Review: Falling for Mr. Townsbridge by Sophie Barnes

Review: Falling for Mr. Townsbridge by Sophie BarnesFalling For Mr. Townsbridge (The Townsbridges #3) by Sophie Barnes
Format: eARC
Source: author
Formats available: ebook
Genres: historical romance, regency romance
Series: Townsbridges #3
Pages: 105
Published by Sophie Barnes on July 21, 2020
Purchasing Info: Author's WebsiteAmazonBarnes & NobleKobo
Goodreads

He knows he ought to forget her…

When William Townsbridge returns from Portugal and meets Eloise Lamont, the new cook his mother has hired, he’s instantly smitten. The only problem of course is that she’s a servant – completely off limits for a gentleman with an ounce of honor. But as they become better acquainted, William starts to realize he must make Eloise his. The only question is how.

Eloise loves her new position. But William Townsbridge’s arrival threatens everything, from her principles to her very heart. Falling for her employer’s son would be monumentally stupid. All it can lead to is ruin, not only for the present, but for her entire future. So then the simplest solution would be to walk away. But can she?

My Review:

When it comes to love and marriage, it seems that the Townsbridges are prepared to do whatever it takes, and brave whatever opprobrium society decides to administer, in order to marry the person they love.

In the first book in the series, Charles Townsbridge falls for the fiancée of his best friend – and very much vice versa. They try to do the right thing and forget each other, only to eventually realize that the so-called right thing is not the best thing and marry each other anyway in When Love Leads to Scandal.

Brother James compromises a young woman, or at least it appears that way on the surface. James and his new fiancee don’t even like each other, but the strictures of society have them stuck with each other whether they like it or not. But the lady is willing to court scandal in order to not marry a man who can’t stand her, only to discover that James Townsbridge is, after all, Lady Abigail’s Perfect Match.

But neither of these romances is nearly as unconventional as the one that occurs in this book. Because the woman who finds herself Falling for Mr. Townsbridge is the family cook, Eloise Lamont.

Unlike his brothers’ eventual wives, Eloise Lamont is not a member of the same social class as the Townsbridges, and everyone is all too aware of that fact. Not in the sense of thinking that anyone is above or below anyone else, but in the acknowledgement that any attention William Townsbridge pays to Eloise is going to ruin her reputation, no matter how innocent that attention might be.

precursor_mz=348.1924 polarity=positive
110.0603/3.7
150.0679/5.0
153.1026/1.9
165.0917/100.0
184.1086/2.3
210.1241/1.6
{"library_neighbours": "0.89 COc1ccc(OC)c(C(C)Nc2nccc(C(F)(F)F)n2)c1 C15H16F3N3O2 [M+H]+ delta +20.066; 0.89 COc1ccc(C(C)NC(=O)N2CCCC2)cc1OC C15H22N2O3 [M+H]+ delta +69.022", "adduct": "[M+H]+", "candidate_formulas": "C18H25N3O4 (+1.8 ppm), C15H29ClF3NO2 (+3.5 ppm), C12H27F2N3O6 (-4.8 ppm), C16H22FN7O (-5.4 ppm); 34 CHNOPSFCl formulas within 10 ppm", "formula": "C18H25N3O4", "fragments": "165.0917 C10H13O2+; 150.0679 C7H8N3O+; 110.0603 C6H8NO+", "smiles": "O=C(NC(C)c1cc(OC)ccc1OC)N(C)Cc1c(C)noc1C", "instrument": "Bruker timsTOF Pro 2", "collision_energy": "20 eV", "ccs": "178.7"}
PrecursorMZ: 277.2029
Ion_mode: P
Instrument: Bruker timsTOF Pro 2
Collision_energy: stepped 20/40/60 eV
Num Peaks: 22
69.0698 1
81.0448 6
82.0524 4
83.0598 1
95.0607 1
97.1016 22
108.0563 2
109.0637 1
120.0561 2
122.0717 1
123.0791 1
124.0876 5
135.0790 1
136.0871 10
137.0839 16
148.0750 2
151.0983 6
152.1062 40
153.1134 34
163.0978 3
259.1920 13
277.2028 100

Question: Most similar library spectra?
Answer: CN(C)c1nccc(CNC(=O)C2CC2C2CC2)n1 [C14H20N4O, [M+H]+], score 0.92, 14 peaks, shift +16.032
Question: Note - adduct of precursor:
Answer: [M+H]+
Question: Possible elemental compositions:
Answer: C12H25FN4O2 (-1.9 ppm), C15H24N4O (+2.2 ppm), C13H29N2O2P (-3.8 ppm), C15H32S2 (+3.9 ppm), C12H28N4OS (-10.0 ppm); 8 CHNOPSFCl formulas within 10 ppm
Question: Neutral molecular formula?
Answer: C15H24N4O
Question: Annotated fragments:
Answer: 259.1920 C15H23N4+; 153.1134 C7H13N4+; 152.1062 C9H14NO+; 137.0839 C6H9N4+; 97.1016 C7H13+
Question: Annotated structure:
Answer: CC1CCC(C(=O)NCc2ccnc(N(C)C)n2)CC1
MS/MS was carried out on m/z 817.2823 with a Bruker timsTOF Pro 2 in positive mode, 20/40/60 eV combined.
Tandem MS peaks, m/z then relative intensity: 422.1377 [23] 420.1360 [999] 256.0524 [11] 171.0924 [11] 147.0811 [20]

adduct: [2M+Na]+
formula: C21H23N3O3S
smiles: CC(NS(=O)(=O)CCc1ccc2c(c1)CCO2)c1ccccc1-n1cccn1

And his family did an excellent job of educating all three of their sons that even an innocent flirtation with a servant is simply not done because of those consequences. Especially as William’s interest is not innocent at all. He’s also blunderingly obvious about it to everyone.

He just needs to look inside himself long enough and hard enough to figure out that his interest is worth courting any censure that society might administer as long as he can also court Eloise with the intention of marriage.

Something that takes him so long to figure out that she nearly escapes him altogether – no matter how little she actually wants to.

Escape Rating B: In the end, this is a lovely little romance about falling for the boss set at a time period when that possibility was fraught with even more ways that the situation can go terribly, terribly wrong. Yet it still comes out right.

Their initial teasing between William and Eloise is a bit unsettling for contemporary readers. He may intend it to be just teasing, and as the hero of this piece undoubtedly means it that way, but every single sentence is a two-edged sword that she sees all too clearly. There are obviously too many times already in her history when those exact same words in that exact same tone were just the prelude to sexual harassment. She knows it and we do too. But he has the privilege of being either oblivious or uncaring. A state that he returns to fairly often in the course of the story.

When the scene morphs into mutual banter, it’s a relief. There’s a feeling that she dodged a bullet. Until she steps right back into its path.

Because after the initial awkwardness and outright fear, there’s a mutual attraction here that neither of them is able to deny. No matter how hard both of them try to.

It felt like that was what made the story for me. They are in a supremely awkward situation. No matter how much they like each other or find each other interesting, they’re in positions that mean that his interest in her has the potential to actually ruin her life if he’s not excruciatingly careful. His entire family presses that upon him, so what would have once upon a time been the occasion for wink, wink, nudge, nudge doesn’t happen. And the story is the better for it.

I’m emphasizing his part of this dynamic because of his position of privilege. Whatever happens, it won’t affect him much. The need for caution has to be impressed upon him, frequently and often. Eloise is all too aware that the chance of this not damaging her life is vanishingly small, and she does her best to keep as far away from him as possible.

It’s his family who step in to make him aware that his privilege extends to marrying whoever he wants to, including the cook. Because for much of the story he doesn’t allow himself to think that at all and it nearly destroys any possibilities of happiness.

So, while William and Eloise form the romantic heart of this story, it feels like his family are really the heroes, because they see outside of society’s box and get him to see it too. And that part, the family love and family support – no matter how much society is going to balk – make the story.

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